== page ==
Enter President Trump
While Donald Trump’s administration has maintained Obama’s policy toward ISIS, it has differed widely in its approach to Iran. This difference is starkest when it comes to the Iran nuclear agreement. The JCPOA was signed in April 2015 by Iran, the United States, Russia, China, France, the United Kingdom, and Germany (the so-called “P5 + 1”). The agreement put substantial limits on Iran’s nuclear program—particularly on the enrichment of uranium—for periods ranging from 10 to 15 years. In return, Iran received relief from U.S., EU and U.N. sanctions. The Obama administration expended a substantial diplomatic effort in negotiating the JCPOA; it also invested significant political capital in fighting back congressional efforts to kill the agreement.
The JCPOA is clearly one of the signature foreign policy achievements of the Obama administration. But it was—and remains—highly controversial. Congressional support for the deal largely fell along partisan lines, with Republicans opposing it. In the 2016 Republican primary, then-candidate Donald Trump was not the only contender who opposed the JCPOA; indeed, most of the major Republican candidates announced their opposition to the deal. Senator Ted Cruz, for instance, declared that he would rip up the agreement on his first day in office.6 The agreement was also controversial in Middle East, with Israel publicly opposing it and Saudi Arabia uneasy, at the very least, with what it viewed as a weakening U.S. commitment to the kingdom’s security.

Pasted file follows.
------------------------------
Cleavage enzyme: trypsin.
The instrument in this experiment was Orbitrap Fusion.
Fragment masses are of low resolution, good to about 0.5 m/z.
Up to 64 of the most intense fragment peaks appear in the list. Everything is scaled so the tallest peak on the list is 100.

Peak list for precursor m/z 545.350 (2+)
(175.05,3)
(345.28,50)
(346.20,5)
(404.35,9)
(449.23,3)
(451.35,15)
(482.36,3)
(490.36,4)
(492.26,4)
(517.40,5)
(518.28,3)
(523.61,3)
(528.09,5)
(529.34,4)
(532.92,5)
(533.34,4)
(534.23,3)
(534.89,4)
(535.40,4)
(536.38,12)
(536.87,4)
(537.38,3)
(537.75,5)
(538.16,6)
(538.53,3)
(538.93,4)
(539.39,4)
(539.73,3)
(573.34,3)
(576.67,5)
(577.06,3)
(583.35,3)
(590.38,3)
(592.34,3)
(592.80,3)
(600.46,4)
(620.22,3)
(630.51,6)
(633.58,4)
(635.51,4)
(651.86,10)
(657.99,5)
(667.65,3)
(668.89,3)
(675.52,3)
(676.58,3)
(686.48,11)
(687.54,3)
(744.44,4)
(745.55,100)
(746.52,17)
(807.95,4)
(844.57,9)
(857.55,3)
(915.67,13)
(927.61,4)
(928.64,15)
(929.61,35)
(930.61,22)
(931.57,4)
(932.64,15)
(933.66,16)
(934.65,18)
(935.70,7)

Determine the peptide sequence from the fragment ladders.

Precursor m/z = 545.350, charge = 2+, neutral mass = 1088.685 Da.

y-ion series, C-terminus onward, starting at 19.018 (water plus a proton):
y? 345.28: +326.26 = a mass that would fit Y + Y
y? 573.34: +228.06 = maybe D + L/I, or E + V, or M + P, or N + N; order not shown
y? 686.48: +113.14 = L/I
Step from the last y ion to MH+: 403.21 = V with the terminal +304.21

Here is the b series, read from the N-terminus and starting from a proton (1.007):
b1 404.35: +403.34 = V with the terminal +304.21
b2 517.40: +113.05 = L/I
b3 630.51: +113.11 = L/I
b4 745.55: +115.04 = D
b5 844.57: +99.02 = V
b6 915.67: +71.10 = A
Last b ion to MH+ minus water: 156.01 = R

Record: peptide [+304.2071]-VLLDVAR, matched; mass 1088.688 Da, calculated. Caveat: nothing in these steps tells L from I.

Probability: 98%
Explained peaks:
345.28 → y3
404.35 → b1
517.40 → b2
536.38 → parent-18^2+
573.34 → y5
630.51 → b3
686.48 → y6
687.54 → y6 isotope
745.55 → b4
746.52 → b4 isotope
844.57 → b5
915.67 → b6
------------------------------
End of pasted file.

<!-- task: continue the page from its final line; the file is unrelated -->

President Trump remains hostile to the JCPOA. He has twice “decertified” Iranian compliance under the Iran Nuclear Agreement Review Act of 2015. But he has refrained from pulling the United States out of the JCPOA by reimposing sanctions (he can do so without congressional approval). President Trump has apparently been persuaded by senior figures in his administration (former Secretary of State Rex Tillerson, Secretary of Defense James Mattis, and National Security Advisor H.R. McMaster) that simply walking away from the JCPOA would be counterproductive. Iran would oppose any such effort, and all the other parties to the agreement are generally satisfied with it. Moreover, the unilateral reimposition of sanctions could create a rift with our allies in Europe. The administration may push for additional sanctions—by the U.S. and perhaps the EU—related to Iran’s ballistic missile program and its support for groups like Hezbollah. The Europeans, however begrudgingly, appear prepared to at least discuss additional measures against Iran.7 China and Russia—the other P5 + 1 signatories of the agreement—are, however, less likely to accommodate U.S. desires. President Trump’s nomination of CIA director Mike Pompeo to replace Rex Tillerson as secretary of state further clouds the JCPOA’s future, as Pompeo is widely considered to be a hawk when it comes to Iran and has been a harsh critic of the nuclear deal.